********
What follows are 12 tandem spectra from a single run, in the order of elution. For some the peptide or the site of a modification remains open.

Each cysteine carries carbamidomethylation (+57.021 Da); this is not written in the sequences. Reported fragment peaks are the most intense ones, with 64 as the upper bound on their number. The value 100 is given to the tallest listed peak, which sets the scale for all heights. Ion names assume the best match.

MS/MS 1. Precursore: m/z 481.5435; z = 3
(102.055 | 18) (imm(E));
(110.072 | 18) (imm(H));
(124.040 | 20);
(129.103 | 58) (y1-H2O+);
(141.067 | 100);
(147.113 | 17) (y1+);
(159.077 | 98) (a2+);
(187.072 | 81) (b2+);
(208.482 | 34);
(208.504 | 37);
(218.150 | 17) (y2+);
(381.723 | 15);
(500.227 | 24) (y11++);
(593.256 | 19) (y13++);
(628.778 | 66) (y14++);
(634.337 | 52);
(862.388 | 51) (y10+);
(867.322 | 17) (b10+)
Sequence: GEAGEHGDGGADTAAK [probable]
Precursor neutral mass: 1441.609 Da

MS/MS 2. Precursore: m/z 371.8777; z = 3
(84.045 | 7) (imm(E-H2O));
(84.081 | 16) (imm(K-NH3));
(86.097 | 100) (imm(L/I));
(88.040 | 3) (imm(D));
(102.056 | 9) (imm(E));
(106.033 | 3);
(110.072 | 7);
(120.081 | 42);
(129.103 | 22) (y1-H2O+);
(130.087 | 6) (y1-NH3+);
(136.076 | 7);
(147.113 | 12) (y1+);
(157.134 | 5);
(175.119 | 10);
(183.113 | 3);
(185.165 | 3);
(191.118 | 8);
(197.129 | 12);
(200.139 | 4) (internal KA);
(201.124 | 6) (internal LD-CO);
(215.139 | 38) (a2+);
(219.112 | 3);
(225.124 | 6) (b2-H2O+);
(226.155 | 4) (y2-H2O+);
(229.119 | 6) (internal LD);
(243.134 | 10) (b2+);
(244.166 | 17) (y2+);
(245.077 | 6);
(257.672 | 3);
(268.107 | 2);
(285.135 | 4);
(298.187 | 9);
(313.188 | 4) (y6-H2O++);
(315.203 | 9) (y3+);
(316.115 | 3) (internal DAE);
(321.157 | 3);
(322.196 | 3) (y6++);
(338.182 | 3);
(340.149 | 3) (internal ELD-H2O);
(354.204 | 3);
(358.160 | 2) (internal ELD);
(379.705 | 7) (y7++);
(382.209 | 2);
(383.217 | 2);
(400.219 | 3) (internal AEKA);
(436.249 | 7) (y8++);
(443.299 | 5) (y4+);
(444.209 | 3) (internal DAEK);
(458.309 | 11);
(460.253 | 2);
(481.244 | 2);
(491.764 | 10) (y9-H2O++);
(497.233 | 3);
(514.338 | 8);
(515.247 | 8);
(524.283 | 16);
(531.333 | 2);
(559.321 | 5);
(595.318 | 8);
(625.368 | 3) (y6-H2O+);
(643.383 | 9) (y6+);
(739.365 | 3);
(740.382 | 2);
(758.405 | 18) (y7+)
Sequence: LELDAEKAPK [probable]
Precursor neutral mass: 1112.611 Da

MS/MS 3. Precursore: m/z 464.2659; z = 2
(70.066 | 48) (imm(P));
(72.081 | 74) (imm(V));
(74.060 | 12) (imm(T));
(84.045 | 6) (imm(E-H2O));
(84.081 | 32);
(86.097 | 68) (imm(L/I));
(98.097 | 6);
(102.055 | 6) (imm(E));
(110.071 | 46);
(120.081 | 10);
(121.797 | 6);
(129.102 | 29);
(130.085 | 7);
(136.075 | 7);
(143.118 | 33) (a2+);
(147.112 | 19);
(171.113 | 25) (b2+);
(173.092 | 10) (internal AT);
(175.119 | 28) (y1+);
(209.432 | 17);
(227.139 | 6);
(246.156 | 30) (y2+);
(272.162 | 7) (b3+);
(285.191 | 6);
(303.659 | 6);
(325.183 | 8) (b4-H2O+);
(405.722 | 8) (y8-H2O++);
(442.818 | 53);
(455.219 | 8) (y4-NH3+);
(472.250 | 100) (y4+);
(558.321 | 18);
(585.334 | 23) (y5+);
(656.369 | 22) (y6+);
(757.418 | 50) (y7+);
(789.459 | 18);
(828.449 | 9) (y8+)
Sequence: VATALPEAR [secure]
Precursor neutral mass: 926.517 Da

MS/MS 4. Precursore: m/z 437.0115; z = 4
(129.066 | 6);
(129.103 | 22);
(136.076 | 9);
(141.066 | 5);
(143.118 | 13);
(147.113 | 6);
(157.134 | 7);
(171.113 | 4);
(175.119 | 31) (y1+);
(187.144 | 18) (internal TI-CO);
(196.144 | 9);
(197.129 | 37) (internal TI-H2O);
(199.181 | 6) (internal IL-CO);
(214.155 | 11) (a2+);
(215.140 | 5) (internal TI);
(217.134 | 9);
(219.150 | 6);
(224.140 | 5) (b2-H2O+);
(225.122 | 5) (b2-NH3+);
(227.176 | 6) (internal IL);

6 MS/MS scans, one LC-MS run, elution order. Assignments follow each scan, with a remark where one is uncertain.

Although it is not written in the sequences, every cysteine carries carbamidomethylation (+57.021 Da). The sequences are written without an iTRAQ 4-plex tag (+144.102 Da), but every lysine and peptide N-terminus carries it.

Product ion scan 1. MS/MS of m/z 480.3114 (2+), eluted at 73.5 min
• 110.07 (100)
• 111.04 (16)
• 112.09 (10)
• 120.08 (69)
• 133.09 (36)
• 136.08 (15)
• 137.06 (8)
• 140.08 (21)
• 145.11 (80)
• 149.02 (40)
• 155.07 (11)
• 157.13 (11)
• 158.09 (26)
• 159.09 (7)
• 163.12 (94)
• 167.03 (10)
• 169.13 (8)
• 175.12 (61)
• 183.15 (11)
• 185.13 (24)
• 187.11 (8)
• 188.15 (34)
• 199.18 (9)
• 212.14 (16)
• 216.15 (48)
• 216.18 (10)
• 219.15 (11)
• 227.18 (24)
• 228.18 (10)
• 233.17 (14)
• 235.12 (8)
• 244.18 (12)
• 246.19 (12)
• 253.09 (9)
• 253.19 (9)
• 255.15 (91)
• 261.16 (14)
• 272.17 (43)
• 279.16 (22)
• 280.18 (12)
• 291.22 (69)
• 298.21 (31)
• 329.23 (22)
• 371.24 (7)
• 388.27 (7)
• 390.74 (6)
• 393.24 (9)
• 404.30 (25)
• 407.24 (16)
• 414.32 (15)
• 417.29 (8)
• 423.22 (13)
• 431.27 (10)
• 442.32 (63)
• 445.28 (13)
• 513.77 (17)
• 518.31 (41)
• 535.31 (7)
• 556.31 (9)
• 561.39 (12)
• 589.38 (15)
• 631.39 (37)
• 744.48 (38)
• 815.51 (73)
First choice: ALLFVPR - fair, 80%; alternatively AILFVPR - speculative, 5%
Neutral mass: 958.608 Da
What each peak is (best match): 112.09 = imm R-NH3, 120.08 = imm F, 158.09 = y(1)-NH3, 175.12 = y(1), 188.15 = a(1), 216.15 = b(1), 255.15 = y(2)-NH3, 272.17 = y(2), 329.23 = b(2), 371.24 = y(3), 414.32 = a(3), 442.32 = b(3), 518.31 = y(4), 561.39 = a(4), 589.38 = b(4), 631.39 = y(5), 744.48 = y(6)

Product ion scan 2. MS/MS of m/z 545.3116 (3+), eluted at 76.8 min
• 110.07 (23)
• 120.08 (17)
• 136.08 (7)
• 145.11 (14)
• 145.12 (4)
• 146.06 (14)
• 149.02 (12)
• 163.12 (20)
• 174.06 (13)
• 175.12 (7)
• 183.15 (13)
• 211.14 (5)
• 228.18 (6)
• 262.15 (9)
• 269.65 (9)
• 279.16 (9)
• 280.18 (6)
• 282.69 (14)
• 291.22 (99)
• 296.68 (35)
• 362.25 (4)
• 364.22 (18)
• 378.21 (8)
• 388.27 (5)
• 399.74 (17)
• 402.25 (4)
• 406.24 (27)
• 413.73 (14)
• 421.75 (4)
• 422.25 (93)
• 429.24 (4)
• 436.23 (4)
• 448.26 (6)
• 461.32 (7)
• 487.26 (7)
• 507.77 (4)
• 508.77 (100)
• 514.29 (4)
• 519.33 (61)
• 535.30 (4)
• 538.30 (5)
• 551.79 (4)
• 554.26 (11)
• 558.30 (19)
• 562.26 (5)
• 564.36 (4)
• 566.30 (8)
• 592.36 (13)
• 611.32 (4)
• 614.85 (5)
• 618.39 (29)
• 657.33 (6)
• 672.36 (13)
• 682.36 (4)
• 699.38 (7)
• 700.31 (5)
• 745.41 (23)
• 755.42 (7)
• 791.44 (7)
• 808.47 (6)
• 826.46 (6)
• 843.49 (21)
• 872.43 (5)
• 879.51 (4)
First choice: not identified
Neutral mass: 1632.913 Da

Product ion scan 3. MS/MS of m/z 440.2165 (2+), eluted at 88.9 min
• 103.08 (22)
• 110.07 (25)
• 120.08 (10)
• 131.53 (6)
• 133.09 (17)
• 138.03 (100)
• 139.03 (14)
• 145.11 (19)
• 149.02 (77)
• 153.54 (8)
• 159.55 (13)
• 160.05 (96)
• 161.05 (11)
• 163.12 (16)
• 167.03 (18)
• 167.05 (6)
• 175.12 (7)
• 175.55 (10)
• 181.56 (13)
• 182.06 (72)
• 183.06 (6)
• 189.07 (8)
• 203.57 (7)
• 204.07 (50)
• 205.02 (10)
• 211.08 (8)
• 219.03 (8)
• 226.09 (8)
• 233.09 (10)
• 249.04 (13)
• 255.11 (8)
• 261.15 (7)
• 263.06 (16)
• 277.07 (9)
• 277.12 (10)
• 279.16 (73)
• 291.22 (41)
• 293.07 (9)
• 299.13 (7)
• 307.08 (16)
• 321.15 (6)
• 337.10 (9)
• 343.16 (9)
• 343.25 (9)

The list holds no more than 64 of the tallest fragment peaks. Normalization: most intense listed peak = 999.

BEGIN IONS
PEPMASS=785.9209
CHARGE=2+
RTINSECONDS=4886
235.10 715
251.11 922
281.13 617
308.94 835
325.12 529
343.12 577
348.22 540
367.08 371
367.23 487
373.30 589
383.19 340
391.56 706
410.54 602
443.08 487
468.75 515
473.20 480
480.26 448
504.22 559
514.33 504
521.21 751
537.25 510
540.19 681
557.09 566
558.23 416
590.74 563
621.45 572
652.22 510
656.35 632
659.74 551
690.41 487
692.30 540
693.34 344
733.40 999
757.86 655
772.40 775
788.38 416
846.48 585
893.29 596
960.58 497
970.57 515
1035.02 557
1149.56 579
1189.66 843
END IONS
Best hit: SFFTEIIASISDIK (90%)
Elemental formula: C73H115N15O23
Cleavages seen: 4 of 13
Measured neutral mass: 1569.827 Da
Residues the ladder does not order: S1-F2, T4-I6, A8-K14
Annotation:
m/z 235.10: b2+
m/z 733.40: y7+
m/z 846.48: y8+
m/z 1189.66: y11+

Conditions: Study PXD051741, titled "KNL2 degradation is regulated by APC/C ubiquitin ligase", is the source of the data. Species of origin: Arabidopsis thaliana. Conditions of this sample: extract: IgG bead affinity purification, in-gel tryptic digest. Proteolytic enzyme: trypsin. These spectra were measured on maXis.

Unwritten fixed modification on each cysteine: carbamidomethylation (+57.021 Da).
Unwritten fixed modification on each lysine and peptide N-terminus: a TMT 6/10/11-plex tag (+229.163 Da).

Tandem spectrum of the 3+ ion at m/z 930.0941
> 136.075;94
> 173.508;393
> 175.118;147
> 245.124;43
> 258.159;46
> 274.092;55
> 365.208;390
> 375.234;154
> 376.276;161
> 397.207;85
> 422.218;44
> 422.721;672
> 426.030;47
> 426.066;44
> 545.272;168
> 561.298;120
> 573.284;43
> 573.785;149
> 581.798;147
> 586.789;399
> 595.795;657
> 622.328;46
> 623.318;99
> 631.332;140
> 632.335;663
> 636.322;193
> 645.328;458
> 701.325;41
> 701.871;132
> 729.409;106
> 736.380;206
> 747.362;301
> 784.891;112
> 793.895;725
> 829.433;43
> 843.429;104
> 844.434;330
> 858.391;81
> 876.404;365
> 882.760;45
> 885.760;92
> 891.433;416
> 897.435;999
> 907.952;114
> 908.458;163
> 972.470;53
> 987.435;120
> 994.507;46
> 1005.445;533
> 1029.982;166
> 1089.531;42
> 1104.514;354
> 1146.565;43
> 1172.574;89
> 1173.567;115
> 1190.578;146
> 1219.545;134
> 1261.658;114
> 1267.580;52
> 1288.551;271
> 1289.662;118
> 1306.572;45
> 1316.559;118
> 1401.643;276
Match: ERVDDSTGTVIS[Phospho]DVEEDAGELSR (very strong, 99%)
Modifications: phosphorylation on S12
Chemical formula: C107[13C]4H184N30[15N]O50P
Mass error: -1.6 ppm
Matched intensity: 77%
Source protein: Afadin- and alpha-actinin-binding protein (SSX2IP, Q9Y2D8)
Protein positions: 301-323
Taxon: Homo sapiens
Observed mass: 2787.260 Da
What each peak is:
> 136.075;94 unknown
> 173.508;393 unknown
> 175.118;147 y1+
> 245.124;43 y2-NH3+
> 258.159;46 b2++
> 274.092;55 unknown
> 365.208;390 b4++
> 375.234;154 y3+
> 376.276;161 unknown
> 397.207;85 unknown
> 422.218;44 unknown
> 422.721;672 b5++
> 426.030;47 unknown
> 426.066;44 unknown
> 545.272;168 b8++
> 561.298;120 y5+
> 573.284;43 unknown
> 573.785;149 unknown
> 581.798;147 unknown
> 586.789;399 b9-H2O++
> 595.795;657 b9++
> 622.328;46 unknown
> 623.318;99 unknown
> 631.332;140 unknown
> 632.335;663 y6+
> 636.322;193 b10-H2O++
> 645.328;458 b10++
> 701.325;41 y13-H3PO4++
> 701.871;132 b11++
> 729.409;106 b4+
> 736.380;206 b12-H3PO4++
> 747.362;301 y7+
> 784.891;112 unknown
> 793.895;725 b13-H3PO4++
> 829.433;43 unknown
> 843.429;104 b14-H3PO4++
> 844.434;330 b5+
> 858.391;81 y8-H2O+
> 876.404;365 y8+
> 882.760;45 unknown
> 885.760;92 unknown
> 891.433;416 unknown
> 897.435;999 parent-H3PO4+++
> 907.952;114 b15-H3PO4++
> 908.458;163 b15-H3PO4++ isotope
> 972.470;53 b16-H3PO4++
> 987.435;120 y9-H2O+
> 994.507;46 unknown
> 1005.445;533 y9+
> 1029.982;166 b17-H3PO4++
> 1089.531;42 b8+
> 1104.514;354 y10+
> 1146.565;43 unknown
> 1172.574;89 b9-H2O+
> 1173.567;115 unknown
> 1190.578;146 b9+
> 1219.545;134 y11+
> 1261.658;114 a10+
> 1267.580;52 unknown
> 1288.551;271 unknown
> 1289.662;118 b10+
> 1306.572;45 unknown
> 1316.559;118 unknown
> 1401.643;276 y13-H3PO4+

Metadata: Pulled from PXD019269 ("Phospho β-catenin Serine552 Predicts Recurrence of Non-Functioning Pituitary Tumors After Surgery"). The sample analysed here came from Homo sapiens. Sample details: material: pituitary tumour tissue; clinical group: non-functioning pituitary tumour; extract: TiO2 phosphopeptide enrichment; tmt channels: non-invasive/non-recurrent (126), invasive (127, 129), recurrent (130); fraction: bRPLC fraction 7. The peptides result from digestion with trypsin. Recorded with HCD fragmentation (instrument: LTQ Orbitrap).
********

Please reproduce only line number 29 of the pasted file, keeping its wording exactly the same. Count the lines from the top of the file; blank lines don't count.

(102.056 | 9) (imm(E));